Life Of Galileo

Author: Bertolt Brecht

Publisher: Bloomsbury Publishing

ISBN: 9781472538192

Category: Drama

Page: 192

View: 553

This Student Edition of Brecht's classic dramatisation of the conflict between free enquiry and official ideology features an extensive introduction and commentary that includes a plot summary, discussion of the context, themes, characters, style and language as well as questions for further study and notes on words and phrases in the text. It is the perfect edition for students of theatre and literature Along with Mother Courage, the character of Galileo is one of Brecht's greatest creations, immensely live, human and complex. Unable to resist his appetite for scientific investigation, Galileo's heretical discoveries about the solar system bring him to the attention of the Inquisition. He is scared into publicly abjuring his theories but, despite his self-contempt, goes on working in private, eventually helping to smuggle his writings out of the country. As an examination of the problems that face not only the scientist but also the whole spirit of free inquiry when brought into conflict with the requirements of government or official ideology, Life of Galileo has few equals. Written in exile in 1937-9 and first performed in Zurich in 1943, Galileo was first staged in English in 1947 by Joseph Losey in a version jointly prepared by Brecht and Charles Laughton, who played the title role. Printed here is the complete translation by John Willett.
From Galileo's

Author: Mazzoldi Paolo

Publisher: World Scientific

ISBN: 9789814553285


Page: 960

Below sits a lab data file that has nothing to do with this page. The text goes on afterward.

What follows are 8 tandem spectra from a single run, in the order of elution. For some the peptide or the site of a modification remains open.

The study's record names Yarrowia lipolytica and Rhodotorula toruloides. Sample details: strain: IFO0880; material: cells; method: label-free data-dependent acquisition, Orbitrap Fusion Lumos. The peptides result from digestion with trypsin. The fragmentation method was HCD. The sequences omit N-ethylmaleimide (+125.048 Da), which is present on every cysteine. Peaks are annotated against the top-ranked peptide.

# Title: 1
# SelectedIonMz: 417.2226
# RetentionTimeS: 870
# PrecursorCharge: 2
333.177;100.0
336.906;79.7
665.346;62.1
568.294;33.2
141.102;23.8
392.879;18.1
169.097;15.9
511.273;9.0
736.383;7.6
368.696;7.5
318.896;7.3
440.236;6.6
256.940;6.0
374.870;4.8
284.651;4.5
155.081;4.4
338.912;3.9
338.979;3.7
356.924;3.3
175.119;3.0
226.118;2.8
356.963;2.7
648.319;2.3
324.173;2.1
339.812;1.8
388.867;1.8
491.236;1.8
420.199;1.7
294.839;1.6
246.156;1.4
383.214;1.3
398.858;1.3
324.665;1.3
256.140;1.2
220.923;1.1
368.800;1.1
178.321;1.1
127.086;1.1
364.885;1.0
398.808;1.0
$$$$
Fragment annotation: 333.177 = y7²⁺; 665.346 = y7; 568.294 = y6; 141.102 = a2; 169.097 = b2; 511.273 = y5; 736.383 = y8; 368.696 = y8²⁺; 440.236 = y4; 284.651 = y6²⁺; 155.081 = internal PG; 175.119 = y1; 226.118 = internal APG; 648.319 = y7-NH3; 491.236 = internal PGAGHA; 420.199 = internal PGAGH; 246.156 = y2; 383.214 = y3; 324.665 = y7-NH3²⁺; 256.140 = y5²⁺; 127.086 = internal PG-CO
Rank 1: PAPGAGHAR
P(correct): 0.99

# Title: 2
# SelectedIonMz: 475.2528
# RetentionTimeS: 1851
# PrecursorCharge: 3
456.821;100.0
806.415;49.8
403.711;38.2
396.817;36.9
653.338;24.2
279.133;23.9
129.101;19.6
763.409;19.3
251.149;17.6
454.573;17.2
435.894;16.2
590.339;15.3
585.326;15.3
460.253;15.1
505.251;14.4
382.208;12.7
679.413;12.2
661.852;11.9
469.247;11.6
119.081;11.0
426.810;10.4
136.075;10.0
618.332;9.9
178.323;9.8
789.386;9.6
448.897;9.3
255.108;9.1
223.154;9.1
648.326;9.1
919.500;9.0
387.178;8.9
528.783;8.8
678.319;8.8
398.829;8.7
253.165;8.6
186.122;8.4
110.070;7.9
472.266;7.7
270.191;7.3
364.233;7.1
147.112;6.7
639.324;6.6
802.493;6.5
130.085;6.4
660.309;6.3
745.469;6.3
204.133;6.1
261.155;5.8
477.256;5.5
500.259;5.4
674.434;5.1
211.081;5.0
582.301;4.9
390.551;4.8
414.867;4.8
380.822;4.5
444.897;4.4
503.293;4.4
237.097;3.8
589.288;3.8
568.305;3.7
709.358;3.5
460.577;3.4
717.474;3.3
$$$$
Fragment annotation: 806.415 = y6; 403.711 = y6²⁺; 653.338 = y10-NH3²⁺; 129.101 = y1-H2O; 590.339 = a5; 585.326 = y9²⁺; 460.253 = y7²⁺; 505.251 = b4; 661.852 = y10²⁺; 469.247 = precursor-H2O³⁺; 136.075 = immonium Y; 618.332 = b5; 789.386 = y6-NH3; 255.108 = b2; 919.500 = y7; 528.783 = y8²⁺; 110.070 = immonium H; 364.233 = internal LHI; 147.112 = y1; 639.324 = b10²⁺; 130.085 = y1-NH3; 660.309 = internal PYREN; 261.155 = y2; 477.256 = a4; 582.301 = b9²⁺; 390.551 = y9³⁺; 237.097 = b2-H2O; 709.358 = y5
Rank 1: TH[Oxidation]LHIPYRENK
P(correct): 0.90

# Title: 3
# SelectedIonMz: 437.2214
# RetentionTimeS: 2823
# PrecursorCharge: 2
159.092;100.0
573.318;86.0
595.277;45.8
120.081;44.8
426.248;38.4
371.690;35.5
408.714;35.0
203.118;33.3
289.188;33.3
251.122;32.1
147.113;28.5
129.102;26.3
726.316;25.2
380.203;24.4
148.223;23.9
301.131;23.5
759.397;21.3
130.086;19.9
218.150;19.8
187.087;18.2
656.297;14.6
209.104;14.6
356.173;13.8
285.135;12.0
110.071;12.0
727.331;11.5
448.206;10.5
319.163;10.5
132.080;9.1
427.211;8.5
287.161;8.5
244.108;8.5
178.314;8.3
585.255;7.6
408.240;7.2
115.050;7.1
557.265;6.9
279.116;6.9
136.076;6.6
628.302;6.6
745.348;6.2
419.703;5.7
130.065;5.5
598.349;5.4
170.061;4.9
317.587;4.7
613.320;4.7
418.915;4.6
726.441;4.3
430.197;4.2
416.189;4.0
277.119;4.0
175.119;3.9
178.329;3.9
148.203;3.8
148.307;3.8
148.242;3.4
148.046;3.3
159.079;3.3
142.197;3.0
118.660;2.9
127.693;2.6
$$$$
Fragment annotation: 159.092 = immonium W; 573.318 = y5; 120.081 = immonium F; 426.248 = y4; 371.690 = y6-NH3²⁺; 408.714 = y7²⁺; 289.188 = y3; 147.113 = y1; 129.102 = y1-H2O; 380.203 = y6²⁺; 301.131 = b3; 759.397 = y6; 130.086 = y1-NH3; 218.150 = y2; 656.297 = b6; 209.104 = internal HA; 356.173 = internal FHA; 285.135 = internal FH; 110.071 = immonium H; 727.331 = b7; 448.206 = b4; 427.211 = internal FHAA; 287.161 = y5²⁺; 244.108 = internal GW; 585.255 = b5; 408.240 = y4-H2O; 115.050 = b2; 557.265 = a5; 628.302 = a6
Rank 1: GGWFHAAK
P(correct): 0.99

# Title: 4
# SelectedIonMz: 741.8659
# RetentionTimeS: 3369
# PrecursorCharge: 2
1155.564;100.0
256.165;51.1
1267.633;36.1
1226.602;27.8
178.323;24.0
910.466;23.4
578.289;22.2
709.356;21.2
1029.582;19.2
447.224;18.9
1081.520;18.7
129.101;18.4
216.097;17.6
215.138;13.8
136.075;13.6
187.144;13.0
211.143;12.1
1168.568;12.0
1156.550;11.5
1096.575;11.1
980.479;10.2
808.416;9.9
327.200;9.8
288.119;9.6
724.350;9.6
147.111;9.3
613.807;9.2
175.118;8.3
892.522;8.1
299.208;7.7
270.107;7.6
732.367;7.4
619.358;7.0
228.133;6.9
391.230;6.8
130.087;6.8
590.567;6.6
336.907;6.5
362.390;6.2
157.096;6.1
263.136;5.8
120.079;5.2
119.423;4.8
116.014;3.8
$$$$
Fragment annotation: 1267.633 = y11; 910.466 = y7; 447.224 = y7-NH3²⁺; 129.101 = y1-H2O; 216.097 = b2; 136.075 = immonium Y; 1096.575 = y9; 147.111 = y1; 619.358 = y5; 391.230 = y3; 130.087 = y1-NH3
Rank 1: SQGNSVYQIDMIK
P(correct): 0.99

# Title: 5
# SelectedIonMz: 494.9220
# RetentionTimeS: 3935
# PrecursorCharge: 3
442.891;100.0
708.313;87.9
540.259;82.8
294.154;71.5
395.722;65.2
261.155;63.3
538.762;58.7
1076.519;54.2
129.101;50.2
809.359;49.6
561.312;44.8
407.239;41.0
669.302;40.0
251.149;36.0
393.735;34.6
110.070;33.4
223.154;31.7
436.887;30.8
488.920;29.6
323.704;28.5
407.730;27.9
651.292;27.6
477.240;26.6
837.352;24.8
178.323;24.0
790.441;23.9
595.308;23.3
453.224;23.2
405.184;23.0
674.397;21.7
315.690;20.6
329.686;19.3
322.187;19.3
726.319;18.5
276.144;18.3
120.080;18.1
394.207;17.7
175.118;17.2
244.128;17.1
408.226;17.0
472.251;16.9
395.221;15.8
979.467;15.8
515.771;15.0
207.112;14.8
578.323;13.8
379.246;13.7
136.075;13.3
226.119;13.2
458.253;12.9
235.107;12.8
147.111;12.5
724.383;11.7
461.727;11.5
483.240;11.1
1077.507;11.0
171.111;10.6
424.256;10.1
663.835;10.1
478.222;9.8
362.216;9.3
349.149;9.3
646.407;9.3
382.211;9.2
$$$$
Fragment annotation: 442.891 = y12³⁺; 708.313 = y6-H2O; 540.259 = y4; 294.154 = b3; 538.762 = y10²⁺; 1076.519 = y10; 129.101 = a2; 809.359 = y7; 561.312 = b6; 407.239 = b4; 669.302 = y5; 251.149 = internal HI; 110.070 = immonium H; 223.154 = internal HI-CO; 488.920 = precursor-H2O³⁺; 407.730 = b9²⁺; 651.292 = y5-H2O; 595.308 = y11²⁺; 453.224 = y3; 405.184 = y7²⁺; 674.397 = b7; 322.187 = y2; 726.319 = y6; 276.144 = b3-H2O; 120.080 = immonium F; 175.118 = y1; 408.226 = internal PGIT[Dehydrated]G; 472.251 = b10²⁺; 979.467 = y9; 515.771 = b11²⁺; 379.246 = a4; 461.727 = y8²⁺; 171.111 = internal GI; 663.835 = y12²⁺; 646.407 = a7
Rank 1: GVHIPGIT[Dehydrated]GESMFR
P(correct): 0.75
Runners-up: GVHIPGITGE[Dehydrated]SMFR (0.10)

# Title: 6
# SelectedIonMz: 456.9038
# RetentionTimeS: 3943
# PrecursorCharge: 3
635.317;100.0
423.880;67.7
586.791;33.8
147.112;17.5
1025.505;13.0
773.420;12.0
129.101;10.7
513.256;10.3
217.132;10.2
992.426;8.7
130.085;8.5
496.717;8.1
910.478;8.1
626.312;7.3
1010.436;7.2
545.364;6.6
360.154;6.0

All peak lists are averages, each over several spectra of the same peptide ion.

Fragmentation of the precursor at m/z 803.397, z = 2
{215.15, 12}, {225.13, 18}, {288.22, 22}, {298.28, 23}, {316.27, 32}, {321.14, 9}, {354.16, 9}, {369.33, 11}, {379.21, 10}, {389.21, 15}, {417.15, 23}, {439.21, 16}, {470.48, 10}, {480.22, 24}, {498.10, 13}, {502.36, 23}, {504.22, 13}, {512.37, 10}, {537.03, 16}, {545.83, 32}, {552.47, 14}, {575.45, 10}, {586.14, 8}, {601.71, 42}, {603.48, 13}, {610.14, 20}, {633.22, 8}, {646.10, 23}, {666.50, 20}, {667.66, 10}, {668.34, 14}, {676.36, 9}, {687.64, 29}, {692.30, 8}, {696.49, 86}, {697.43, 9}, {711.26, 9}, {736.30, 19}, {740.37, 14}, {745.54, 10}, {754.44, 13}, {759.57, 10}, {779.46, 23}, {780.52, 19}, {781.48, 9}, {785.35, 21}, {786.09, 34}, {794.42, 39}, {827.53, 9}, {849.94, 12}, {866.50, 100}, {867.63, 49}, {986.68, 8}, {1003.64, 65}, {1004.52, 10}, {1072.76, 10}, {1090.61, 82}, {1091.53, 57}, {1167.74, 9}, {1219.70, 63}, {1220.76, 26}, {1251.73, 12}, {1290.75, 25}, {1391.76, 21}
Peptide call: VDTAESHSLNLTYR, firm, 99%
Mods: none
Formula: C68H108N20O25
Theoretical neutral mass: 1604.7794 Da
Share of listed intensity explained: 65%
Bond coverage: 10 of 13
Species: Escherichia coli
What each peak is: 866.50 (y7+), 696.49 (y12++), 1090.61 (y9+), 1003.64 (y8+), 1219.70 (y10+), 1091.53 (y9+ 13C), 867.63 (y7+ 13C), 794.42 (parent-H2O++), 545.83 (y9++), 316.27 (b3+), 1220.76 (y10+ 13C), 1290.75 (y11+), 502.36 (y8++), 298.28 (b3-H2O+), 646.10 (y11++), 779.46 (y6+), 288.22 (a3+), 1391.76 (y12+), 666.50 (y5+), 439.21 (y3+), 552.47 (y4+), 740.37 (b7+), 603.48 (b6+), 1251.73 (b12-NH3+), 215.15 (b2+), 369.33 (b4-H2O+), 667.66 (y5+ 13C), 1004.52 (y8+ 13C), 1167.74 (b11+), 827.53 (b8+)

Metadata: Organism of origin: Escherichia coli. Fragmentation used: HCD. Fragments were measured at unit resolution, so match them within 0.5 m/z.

View: 125

The aim of the Conference was to emphasize the state-of-art in the development of new materials and processes for use in optoelectronics, the technological innovations and applications of optical materials and systems in different disciplines, the potential and actual transfer of technologies and industrial know-how among different countries, the perspectives of new applications and industrial needs for optical materials and systems, the need for a “forum” for cooperation between Laboratories and Industries of different countries.The papers in the proceedings discuss the complexity in nonlinear optics, potentiality of molecular optoelectronics, the development of novel optical fabrication techniques, such as sol-gel and ion implantation, of glasses and glass ceramics materials for modern optical applications, of active glasses for integrated optics, laser glasses, electrochromic coatings.
Pluto Confidential

Author: Stephen P. Maran

Publisher: BenBella Books, Inc.

ISBN: 9781935251859

Category: Science

Page: 232

View: 396